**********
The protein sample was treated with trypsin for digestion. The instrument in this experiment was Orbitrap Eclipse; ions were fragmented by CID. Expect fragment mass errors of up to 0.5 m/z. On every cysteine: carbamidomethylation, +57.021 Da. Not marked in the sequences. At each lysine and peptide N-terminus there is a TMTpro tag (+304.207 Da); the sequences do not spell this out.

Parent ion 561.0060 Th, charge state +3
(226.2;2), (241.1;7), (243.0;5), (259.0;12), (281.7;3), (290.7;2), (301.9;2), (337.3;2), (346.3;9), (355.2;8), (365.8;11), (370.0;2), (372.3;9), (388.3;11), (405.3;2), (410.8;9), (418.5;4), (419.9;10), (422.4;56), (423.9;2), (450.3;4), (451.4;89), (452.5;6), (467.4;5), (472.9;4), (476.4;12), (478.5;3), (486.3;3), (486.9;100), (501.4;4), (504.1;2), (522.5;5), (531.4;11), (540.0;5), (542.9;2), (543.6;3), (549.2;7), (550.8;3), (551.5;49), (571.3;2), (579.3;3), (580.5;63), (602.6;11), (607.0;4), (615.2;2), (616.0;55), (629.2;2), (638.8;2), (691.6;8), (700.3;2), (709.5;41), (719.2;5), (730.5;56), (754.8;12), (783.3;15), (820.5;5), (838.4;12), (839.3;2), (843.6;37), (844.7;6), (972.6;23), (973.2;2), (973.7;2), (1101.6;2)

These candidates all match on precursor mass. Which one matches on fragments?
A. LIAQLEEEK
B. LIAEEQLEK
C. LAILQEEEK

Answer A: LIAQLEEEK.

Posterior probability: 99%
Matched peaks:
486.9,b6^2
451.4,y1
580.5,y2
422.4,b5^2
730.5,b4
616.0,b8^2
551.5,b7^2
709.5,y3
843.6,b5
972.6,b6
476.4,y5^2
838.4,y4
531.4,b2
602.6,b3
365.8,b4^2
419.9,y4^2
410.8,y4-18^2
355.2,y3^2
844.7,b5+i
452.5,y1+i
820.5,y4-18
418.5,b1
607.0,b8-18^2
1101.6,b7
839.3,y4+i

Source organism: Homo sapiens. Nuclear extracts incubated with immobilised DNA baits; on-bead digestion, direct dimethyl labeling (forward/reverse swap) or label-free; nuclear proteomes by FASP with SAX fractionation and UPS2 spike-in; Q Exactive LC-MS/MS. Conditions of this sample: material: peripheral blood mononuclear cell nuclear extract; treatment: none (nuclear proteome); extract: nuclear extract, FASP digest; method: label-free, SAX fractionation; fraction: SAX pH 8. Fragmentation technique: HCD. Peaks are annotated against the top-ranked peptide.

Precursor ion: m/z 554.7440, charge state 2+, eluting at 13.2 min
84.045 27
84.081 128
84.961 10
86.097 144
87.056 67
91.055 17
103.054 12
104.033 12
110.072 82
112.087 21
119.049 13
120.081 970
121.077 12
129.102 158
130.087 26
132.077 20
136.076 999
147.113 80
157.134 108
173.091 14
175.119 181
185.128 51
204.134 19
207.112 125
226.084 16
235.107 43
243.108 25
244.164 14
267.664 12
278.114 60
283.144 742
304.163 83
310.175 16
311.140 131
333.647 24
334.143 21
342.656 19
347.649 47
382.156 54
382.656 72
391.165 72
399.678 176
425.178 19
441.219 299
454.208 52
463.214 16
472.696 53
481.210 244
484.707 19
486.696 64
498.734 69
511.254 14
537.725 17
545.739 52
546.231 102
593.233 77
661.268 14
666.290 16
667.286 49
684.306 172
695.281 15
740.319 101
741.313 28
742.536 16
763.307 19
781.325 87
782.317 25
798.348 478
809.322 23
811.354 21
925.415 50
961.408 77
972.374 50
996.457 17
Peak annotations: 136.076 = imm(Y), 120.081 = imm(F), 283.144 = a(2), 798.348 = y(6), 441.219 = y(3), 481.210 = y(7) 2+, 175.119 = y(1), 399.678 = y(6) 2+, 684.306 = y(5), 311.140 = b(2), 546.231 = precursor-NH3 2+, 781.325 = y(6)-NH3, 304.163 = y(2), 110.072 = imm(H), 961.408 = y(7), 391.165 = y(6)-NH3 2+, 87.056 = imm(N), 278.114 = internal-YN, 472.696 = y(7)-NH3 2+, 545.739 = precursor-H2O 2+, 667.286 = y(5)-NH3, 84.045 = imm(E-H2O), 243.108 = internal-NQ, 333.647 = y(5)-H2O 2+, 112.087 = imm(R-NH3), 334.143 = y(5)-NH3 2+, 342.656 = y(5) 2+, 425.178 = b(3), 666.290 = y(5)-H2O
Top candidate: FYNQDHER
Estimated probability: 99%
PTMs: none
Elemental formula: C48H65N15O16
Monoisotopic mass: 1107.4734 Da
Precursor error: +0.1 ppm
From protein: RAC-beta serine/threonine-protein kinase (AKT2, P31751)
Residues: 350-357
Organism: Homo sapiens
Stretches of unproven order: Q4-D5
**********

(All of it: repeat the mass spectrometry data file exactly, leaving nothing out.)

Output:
The protein sample was treated with trypsin for digestion. The instrument in this experiment was Orbitrap Eclipse; ions were fragmented by CID. Expect fragment mass errors of up to 0.5 m/z. On every cysteine: carbamidomethylation, +57.021 Da. Not marked in the sequences. At each lysine and peptide N-terminus there is a TMTpro tag (+304.207 Da); the sequences do not spell this out.

Parent ion 561.0060 Th, charge state +3
(226.2;2), (241.1;7), (243.0;5), (259.0;12), (281.7;3), (290.7;2), (301.9;2), (337.3;2), (346.3;9), (355.2;8), (365.8;11), (370.0;2), (372.3;9), (388.3;11), (405.3;2), (410.8;9), (418.5;4), (419.9;10), (422.4;56), (423.9;2), (450.3;4), (451.4;89), (452.5;6), (467.4;5), (472.9;4), (476.4;12), (478.5;3), (486.3;3), (486.9;100), (501.4;4), (504.1;2), (522.5;5), (531.4;11), (540.0;5), (542.9;2), (543.6;3), (549.2;7), (550.8;3), (551.5;49), (571.3;2), (579.3;3), (580.5;63), (602.6;11), (607.0;4), (615.2;2), (616.0;55), (629.2;2), (638.8;2), (691.6;8), (700.3;2), (709.5;41), (719.2;5), (730.5;56), (754.8;12), (783.3;15), (820.5;5), (838.4;12), (839.3;2), (843.6;37), (844.7;6), (972.6;23), (973.2;2), (973.7;2), (1101.6;2)

These candidates all match on precursor mass. Which one matches on fragments?
A. LIAQLEEEK
B. LIAEEQLEK
C. LAILQEEEK

Answer A: LIAQLEEEK.

Posterior probability: 99%
Matched peaks:
486.9,b6^2
451.4,y1
580.5,y2
422.4,b5^2
730.5,b4
616.0,b8^2
551.5,b7^2
709.5,y3
843.6,b5
972.6,b6
476.4,y5^2
838.4,y4
531.4,b2
602.6,b3
365.8,b4^2
419.9,y4^2
410.8,y4-18^2
355.2,y3^2
844.7,b5+i
452.5,y1+i
820.5,y4-18
418.5,b1
607.0,b8-18^2
1101.6,b7
839.3,y4+i

Source organism: Homo sapiens. Nuclear extracts incubated with immobilised DNA baits; on-bead digestion, direct dimethyl labeling (forward/reverse swap) or label-free; nuclear proteomes by FASP with SAX fractionation and UPS2 spike-in; Q Exactive LC-MS/MS. Conditions of this sample: material: peripheral blood mononuclear cell nuclear extract; treatment: none (nuclear proteome); extract: nuclear extract, FASP digest; method: label-free, SAX fractionation; fraction: SAX pH 8. Fragmentation technique: HCD. Peaks are annotated against the top-ranked peptide.

Precursor ion: m/z 554.7440, charge state 2+, eluting at 13.2 min
84.045 27
84.081 128
84.961 10
86.097 144
87.056 67
91.055 17
103.054 12
104.033 12
110.072 82
112.087 21
119.049 13
120.081 970
121.077 12
129.102 158
130.087 26
132.077 20
136.076 999
147.113 80
157.134 108
173.091 14
175.119 181
185.128 51
204.134 19
207.112 125
226.084 16
235.107 43
243.108 25
244.164 14
267.664 12
278.114 60
283.144 742
304.163 83
310.175 16
311.140 131
333.647 24
334.143 21
342.656 19
347.649 47
382.156 54
382.656 72
391.165 72
399.678 176
425.178 19
441.219 299
454.208 52
463.214 16
472.696 53
481.210 244
484.707 19
486.696 64
498.734 69
511.254 14
537.725 17
545.739 52
546.231 102
593.233 77
661.268 14
666.290 16
667.286 49
684.306 172
695.281 15
740.319 101
741.313 28
742.536 16
763.307 19
781.325 87
782.317 25
798.348 478
809.322 23
811.354 21
925.415 50
961.408 77
972.374 50
996.457 17
Peak annotations: 136.076 = imm(Y), 120.081 = imm(F), 283.144 = a(2), 798.348 = y(6), 441.219 = y(3), 481.210 = y(7) 2+, 175.119 = y(1), 399.678 = y(6) 2+, 684.306 = y(5), 311.140 = b(2), 546.231 = precursor-NH3 2+, 781.325 = y(6)-NH3, 304.163 = y(2), 110.072 = imm(H), 961.408 = y(7), 391.165 = y(6)-NH3 2+, 87.056 = imm(N), 278.114 = internal-YN, 472.696 = y(7)-NH3 2+, 545.739 = precursor-H2O 2+, 667.286 = y(5)-NH3, 84.045 = imm(E-H2O), 243.108 = internal-NQ, 333.647 = y(5)-H2O 2+, 112.087 = imm(R-NH3), 334.143 = y(5)-NH3 2+, 342.656 = y(5) 2+, 425.178 = b(3), 666.290 = y(5)-H2O
Top candidate: FYNQDHER
Estimated probability: 99%
PTMs: none
Elemental formula: C48H65N15O16
Monoisotopic mass: 1107.4734 Da
Precursor error: +0.1 ppm
From protein: RAC-beta serine/threonine-protein kinase (AKT2, P31751)
Residues: 350-357
Organism: Homo sapiens
Stretches of unproven order: Q4-D5